Reference > Cambridge History > The Age of Dryden > Platonists and Latitudinarians > Bibliography


The Cambridge History of English and American Literature in 18 Volumes (1907–21).
Vol. 8. The Age of Dryden.

XI. Platonists and Latitudinarians.


See, also, Vol. VII, bibliography to Chap. II.


Psyche, or Love’s Mystery. 1648, 1651. Cambridge, 1702. [The MS. is preserved in Peterhouse library.]
Poems, with a memoir by J. G[ee]. Cambridge, 1749.
Poetical Works. Ed. Grosart, A. B. (Chertsey Worthies Library.) 2 vols. Blackburn, 1880.
Some Observations upon the Apologie of Dr. H. More for his Mystery of Godliness. Cambridge, 1665.


Discourse concerning the true notion of the Lord’s Supper. 1642.
The Union of Christ and the Church a Shadow, by R. C. 1642.
Sermon preached before the House of Commons, 31 March, 1647.
The Victory of Christ, a Sermon.
The true Intellectual System of the Universe, wherein all the reason and philosophy of Atheism is confuted and its impossibility demonstrated. 2 vols. 1743. With Life by Birch, T. [An earlier edition appeared in 1678 in which the Greek quotations are exceptionally faulty; and Birch’s edition was republished in 1820.]
A Treatise concerning Eternal and Immutable Morality. With preface by Chandler, Edward, bishop of Durham. 1731.
Systema intellectuale hujus Universi, seu de veris Naturae originibus. Jena, 1733; Leyden, 1773. [This was a translation by Mosheim, J. L. von, which served to introduce the Intellectual System to continental scholars. (See Mullinger, J. B., University of Cambridge, vol. III, p. 661.) Mosheim was largely indebted to Chandler (see supra) for his materials in his account of Cudworth.]

Criticisms of his Philosophy

Hallam, Henry. Literature of Europe, vol. IV. 1864.
Hunt, J. Hist. of Religious Thought in England, passim. 3 vols. 1870–3.
Martineau, James. Types of Ethical Theory, vol. II. 2 vols. 1883.
Maurice, F. D. Modern Philosophy, ch. VII, par. 16 and 17. 1862.
Tulloch, J. Rational Theology and Christian Philosophy in England in the Seventeenth Century, vol. II, pp. 192–302. 1872.
Whewell, W. Lectures on the History of Moral Philosophy, pp. 84–89. 1862.
Mill, John Stuart. Dissertations and Discussions, vol. II, pp. 450–9. [Criticism on the above.]


All his works are discourses in college chapel published after his death.
The Schisme, Act of Oblivion, Child’s Returne, Panting Soul, Mount Ebal, White Stone, Spiritual Optics, Worth of Souls. By Nathanael Culverwel, lately Fellow of Emmanuel College, Cambridge. 1652.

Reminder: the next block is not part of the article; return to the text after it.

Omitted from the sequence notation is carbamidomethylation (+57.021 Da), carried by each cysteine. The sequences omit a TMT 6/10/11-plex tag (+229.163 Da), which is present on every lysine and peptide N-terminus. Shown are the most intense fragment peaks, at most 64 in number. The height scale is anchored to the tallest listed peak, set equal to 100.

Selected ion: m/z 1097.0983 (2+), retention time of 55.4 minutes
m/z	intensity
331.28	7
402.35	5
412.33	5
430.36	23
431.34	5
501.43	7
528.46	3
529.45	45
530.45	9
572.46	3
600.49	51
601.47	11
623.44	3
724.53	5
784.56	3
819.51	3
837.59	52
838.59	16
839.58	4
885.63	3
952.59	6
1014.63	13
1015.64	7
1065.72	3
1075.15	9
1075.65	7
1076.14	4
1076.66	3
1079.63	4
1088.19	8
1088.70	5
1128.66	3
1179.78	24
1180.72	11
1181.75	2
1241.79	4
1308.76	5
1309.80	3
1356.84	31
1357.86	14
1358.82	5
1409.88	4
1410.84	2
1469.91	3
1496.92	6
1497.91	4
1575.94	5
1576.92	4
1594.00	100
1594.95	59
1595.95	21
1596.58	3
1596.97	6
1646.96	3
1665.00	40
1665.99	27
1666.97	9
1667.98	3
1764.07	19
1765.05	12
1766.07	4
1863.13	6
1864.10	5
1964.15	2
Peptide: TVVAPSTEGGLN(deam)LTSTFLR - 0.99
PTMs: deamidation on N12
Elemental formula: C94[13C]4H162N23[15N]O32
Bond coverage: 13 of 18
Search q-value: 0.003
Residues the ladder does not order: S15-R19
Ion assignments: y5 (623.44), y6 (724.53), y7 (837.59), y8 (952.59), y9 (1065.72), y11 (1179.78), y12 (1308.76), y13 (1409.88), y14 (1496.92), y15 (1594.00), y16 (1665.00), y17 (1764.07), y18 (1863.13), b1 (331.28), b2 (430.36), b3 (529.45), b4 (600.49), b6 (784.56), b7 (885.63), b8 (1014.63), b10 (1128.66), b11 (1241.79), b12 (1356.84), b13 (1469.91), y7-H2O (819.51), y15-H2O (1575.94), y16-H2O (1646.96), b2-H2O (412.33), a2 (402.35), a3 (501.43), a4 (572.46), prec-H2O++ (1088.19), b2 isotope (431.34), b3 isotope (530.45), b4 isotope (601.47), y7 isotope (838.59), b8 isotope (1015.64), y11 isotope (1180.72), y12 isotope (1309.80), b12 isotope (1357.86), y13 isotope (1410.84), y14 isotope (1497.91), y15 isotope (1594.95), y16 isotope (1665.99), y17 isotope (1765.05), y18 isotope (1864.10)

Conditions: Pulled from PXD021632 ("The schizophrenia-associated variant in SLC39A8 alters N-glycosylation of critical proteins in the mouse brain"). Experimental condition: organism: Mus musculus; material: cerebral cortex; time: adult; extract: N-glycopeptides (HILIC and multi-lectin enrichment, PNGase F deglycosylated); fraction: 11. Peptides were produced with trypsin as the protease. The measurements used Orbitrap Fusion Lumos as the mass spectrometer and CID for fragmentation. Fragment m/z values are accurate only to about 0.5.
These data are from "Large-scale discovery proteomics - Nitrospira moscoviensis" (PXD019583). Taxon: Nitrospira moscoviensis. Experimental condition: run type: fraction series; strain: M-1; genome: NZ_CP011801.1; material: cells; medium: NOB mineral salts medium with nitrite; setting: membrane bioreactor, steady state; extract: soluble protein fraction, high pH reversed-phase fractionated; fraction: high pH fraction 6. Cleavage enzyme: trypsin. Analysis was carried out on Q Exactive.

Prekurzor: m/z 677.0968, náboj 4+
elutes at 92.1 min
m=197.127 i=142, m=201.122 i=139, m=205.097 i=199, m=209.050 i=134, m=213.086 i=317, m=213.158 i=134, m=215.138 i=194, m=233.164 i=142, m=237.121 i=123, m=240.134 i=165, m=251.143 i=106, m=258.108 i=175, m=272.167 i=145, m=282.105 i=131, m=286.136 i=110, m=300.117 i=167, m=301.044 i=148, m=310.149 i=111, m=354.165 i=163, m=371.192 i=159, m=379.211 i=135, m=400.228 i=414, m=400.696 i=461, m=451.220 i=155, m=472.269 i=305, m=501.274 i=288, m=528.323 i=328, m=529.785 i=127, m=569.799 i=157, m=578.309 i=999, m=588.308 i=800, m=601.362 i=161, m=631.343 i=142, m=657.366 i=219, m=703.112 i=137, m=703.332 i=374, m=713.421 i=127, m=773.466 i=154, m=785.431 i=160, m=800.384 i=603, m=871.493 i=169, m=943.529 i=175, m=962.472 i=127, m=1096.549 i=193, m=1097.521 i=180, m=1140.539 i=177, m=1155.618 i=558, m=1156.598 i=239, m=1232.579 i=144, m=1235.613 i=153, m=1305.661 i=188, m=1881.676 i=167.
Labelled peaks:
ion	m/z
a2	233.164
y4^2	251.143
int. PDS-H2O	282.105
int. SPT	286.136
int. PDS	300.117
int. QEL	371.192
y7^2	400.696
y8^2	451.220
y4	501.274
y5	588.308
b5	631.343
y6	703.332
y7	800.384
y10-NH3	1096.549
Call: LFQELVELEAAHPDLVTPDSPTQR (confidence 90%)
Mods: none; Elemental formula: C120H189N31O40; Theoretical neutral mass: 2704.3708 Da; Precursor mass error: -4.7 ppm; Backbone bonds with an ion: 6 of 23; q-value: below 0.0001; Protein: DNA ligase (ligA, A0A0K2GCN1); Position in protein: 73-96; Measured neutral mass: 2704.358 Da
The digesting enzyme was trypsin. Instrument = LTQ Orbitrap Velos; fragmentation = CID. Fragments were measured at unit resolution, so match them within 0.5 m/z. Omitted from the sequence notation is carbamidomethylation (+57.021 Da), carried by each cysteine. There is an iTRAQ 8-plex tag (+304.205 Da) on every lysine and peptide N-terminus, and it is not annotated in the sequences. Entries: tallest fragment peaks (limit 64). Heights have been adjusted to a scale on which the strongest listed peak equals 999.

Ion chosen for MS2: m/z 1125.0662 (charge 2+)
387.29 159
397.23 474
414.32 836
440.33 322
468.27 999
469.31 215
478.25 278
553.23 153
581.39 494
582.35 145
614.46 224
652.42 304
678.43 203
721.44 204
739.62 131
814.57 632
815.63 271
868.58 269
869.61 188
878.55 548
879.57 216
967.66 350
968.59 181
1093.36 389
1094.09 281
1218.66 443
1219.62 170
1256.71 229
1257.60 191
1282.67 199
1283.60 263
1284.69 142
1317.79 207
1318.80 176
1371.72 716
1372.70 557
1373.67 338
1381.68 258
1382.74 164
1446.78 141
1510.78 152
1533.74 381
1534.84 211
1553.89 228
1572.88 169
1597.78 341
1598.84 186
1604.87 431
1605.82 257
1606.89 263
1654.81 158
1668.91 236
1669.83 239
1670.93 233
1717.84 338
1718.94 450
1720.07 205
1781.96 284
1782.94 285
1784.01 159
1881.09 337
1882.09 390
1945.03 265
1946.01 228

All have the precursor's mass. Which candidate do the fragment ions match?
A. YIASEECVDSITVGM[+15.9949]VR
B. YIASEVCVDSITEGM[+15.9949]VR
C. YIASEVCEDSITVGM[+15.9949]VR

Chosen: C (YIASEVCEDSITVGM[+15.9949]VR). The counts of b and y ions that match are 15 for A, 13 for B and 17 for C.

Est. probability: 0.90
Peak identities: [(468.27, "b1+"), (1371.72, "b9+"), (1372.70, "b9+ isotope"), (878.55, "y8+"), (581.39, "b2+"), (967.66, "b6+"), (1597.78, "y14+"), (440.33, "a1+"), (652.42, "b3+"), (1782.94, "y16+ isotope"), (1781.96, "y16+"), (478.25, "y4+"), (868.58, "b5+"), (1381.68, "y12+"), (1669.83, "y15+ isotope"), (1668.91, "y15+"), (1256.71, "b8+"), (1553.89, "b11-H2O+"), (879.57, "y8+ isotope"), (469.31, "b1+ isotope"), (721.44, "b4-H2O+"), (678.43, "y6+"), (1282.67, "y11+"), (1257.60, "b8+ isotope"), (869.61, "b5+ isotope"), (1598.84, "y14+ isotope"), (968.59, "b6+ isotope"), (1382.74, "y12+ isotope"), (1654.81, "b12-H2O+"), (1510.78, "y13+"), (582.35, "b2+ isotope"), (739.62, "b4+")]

An Elegant and Learned Discourse of the Light of Nature. 1652, 1654, 1661, 1669. Edited by Brown, John, D.D., of Edinburgh, with a critical Essay by Cairns, John, of Berwick. 1857. [In this last edition the classical and Hebrew quotations are translated.] Selections from same in Campagnac, E. T., The Cambridge Platonists, pp. 213–321, 1901.
There are criticisms also in Hunt, J., u.s. vol. II, pp. 334–8; Tulloch, J., u.s. vol. II, pp. 411–426; Mullinger, u.s. pp. 630–646.


The Vanity of Dogmatizing. 1661. Recast and rptd. as Scepsis Scientifica. 1665.
Lux Orientalis. 1661, 1665. A defence of More’s theory of the Prae-existence of Souls. Rptd. in 1682, with George Rust’s Defence of Truth.
Plus Ultra, or the Progress and Advancement of Knowledge. 1668.
[char], or a Seasonable Recommendation and Defence of Reason in affairs of Religion against Infidelity. 1670.
There are notices in Hallam, H., Intr. to the Literature of Europe, vol. IV, pp. 61, 119; Lecky, W. E., Rationalism, vol. I, pp. 110–115, 1882; Tulloch, J., u.s. vol. II, p. 444; Hunt, J., u.s. vol. II, pp. 170–173.


Psychozoia Platonica: or a Platonicall Song of the Soul, consisting of foure severall Poems. 1642. Rptd. in Philosophical Poems, as A Platonick Song of the Soul; treating of the Life of the Soul, her Immortalitie, Sleep, Unitie, and Memorie after Death. Cambridge, printed by Roger Daniel, printer to the Universitie. 1647. [Here the several Parts are described as: (i) Psychozoia, … containing a Christiano-Platonicall display of Life. (ii) Psychathanasia, or the Immortality of the Soul, in three Books, with an Appendix entitled—Democritus Platonissans, an Essay upon the Infinity of Worlds out of Platonick Principles. (iii) Antipsychopannychia, or a Confutation of the Sleep of the Soul after Death, to which, again, the Preexistency of the Soul appears as an Appendix. This volume also contains “some few smaller Poems,” among which that entitled Cupid’s Conflict, and the Insomnium Philosophicum are perhaps the most noteworthy—the latter being descriptive of the author’s own rapturous trances.] A 2nd ed. of the Poems appeared in the same year and is the text adopted by Grosart in Chertsey Worthies Library, 1878.
Observations, under the assumed name of “Alazonomastix,” upon Thomas Vaughan’s Anthroposophia Theomagica and Anima Magica abscondita. 1650. To this Vaughan replied in his Man-mouse taken in a Trape, to which More rejoined in his Second Lash of Alazonomastix. 1651.
An Antidote against Atheism: or, An Appeal to the Natural Faculties of the Mind of Man, whether there be not a God. 1653. 2nd ed., with Appendix. 1655.